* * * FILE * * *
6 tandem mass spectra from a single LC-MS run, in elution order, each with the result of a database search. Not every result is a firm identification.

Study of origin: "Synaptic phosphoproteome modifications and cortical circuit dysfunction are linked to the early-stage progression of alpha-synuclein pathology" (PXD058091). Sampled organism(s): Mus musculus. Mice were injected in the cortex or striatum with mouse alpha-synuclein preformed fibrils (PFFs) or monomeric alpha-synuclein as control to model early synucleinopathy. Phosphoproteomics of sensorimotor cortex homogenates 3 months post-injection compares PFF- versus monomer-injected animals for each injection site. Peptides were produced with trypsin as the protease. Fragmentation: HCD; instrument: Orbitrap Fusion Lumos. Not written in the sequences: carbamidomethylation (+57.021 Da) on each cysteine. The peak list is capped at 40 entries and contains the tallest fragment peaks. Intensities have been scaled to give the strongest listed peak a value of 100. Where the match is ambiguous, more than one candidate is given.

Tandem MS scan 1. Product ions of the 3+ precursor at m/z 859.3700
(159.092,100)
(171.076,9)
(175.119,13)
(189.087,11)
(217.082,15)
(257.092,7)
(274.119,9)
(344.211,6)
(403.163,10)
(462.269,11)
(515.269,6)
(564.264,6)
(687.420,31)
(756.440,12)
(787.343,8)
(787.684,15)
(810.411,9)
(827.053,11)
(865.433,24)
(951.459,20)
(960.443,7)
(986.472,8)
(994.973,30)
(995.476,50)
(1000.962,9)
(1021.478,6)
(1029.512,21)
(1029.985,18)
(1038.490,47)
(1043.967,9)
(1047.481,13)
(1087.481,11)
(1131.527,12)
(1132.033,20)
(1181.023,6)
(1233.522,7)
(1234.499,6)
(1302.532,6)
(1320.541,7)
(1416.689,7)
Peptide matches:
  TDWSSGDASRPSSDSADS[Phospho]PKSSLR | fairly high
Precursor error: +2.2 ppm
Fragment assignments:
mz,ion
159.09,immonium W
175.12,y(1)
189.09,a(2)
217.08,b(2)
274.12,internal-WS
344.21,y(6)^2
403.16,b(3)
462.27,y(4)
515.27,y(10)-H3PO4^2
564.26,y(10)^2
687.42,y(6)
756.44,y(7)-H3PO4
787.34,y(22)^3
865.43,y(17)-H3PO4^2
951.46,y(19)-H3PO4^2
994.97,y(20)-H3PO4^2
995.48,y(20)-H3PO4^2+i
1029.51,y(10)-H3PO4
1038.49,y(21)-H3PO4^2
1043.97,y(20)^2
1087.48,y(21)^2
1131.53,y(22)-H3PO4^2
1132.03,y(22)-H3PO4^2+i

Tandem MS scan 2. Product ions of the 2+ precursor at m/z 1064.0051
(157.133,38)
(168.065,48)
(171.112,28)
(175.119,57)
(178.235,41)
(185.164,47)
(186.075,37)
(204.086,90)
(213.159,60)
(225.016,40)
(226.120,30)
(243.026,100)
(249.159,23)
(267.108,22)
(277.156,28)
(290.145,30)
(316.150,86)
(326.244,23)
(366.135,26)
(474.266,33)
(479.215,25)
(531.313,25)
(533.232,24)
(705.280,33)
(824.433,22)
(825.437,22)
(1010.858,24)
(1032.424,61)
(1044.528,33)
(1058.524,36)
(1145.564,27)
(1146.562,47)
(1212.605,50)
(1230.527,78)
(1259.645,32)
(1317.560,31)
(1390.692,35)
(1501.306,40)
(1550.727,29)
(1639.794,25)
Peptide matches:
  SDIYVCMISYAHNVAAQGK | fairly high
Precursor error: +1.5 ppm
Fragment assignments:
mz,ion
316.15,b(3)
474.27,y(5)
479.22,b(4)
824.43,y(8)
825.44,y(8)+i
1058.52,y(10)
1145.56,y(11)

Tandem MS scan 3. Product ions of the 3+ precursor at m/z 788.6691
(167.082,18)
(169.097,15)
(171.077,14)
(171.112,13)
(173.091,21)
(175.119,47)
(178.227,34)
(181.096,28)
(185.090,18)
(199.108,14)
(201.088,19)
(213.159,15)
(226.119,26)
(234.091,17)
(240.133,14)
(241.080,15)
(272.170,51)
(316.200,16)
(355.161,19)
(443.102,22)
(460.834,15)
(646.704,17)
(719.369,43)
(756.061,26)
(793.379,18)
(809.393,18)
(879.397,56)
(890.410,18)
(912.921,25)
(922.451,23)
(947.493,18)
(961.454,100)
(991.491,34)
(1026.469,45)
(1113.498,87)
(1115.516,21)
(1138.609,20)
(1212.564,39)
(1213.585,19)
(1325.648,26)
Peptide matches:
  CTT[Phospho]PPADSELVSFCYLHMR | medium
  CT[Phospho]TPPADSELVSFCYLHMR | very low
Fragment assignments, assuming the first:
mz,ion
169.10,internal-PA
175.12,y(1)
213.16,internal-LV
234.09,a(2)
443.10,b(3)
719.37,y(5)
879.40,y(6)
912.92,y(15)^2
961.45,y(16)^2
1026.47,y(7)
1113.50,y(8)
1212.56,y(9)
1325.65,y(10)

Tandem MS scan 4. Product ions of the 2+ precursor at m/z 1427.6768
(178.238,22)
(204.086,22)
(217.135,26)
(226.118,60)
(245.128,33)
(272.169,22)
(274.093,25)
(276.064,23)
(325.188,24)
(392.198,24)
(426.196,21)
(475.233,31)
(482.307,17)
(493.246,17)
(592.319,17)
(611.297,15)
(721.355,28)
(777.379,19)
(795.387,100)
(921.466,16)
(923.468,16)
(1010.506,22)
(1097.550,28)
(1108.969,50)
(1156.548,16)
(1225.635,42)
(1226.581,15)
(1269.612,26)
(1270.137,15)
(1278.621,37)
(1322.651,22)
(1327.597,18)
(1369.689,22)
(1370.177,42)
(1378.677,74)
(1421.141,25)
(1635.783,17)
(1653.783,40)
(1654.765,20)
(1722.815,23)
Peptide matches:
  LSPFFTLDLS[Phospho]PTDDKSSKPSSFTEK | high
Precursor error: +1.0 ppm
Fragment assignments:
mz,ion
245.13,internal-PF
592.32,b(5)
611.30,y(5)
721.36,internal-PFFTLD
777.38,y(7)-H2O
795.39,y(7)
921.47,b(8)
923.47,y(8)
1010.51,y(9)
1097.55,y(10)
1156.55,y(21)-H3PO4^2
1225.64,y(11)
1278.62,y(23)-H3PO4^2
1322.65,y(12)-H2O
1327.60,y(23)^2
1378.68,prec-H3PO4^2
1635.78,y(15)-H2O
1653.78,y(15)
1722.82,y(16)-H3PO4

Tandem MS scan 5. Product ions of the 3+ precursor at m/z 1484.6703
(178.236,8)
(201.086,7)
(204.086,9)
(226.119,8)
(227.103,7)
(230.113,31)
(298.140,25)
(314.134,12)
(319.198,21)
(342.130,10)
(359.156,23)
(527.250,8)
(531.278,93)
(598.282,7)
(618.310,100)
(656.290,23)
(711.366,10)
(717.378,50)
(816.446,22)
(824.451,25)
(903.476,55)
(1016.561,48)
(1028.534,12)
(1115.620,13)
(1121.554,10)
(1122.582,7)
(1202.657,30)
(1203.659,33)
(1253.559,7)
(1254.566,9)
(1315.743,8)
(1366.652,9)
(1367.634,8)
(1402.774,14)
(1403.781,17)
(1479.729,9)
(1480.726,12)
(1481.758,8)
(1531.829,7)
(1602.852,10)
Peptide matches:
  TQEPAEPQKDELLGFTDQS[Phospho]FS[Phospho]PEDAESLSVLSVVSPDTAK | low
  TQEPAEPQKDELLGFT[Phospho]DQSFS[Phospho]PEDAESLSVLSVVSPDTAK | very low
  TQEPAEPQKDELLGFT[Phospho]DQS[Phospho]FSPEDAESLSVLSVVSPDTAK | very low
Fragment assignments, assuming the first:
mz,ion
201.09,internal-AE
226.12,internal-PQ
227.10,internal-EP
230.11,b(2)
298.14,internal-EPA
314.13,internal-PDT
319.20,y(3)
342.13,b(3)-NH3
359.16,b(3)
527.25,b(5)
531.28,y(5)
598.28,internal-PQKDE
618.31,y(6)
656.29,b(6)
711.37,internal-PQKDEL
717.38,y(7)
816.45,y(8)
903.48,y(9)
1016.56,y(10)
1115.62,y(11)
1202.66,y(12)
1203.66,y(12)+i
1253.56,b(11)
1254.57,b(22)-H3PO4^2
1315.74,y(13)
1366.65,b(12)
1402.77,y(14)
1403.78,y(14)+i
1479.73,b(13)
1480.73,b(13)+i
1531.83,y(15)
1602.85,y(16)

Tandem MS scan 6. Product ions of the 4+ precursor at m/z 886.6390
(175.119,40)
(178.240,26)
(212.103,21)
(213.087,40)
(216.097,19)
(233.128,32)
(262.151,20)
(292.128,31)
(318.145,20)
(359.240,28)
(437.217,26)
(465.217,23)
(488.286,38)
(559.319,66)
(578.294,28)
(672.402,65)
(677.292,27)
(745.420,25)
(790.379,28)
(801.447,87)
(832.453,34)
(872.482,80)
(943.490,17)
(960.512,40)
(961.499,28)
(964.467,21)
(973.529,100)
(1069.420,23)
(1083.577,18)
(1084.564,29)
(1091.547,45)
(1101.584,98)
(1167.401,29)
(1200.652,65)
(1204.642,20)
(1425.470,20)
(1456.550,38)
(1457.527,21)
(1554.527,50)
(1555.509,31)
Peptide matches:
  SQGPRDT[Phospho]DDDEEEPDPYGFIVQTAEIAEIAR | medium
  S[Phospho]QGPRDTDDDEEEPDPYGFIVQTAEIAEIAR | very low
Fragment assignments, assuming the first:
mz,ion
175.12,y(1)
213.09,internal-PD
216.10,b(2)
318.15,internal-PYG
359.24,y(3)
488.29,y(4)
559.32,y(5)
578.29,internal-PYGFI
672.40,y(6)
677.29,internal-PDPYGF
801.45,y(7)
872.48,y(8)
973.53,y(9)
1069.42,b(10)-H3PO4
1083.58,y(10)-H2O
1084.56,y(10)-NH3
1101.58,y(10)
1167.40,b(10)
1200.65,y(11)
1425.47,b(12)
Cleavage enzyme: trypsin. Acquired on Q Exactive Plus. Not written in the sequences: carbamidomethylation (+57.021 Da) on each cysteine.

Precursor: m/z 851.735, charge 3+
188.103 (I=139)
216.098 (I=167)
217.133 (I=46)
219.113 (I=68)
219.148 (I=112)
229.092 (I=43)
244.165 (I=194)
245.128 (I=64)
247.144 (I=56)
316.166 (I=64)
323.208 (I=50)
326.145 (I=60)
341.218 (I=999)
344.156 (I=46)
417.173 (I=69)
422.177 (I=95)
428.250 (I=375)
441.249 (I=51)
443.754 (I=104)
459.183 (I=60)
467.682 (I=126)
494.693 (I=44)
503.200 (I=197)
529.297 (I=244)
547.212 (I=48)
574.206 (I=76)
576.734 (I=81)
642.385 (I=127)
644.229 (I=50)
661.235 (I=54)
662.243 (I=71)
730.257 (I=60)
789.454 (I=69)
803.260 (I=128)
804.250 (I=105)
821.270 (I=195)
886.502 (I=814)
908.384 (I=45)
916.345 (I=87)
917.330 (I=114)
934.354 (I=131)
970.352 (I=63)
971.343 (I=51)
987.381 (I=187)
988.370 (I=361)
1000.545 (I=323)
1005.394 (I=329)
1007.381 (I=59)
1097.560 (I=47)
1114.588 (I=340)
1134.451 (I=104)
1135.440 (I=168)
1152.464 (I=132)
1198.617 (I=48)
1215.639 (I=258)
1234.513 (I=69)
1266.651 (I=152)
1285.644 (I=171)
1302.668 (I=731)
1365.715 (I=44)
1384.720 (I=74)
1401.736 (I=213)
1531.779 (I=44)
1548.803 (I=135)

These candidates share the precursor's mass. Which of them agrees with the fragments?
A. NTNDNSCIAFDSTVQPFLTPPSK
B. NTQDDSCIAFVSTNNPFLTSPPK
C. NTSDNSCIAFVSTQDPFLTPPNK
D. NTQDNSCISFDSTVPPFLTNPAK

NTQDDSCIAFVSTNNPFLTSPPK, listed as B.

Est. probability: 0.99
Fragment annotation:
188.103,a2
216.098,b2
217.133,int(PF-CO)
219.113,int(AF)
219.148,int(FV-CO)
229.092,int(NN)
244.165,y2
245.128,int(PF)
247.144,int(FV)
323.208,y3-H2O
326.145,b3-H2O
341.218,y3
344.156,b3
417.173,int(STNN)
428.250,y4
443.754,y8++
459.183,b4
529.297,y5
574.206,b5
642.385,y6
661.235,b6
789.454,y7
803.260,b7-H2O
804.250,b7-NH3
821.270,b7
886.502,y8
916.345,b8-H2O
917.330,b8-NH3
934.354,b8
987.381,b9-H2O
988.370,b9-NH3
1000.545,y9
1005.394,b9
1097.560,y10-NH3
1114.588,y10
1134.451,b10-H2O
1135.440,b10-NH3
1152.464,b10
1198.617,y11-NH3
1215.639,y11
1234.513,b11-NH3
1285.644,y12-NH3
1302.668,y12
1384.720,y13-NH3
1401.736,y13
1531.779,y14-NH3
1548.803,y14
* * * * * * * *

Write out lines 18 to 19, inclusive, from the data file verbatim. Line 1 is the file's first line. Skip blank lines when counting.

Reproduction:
(787.343,8)
(787.684,15)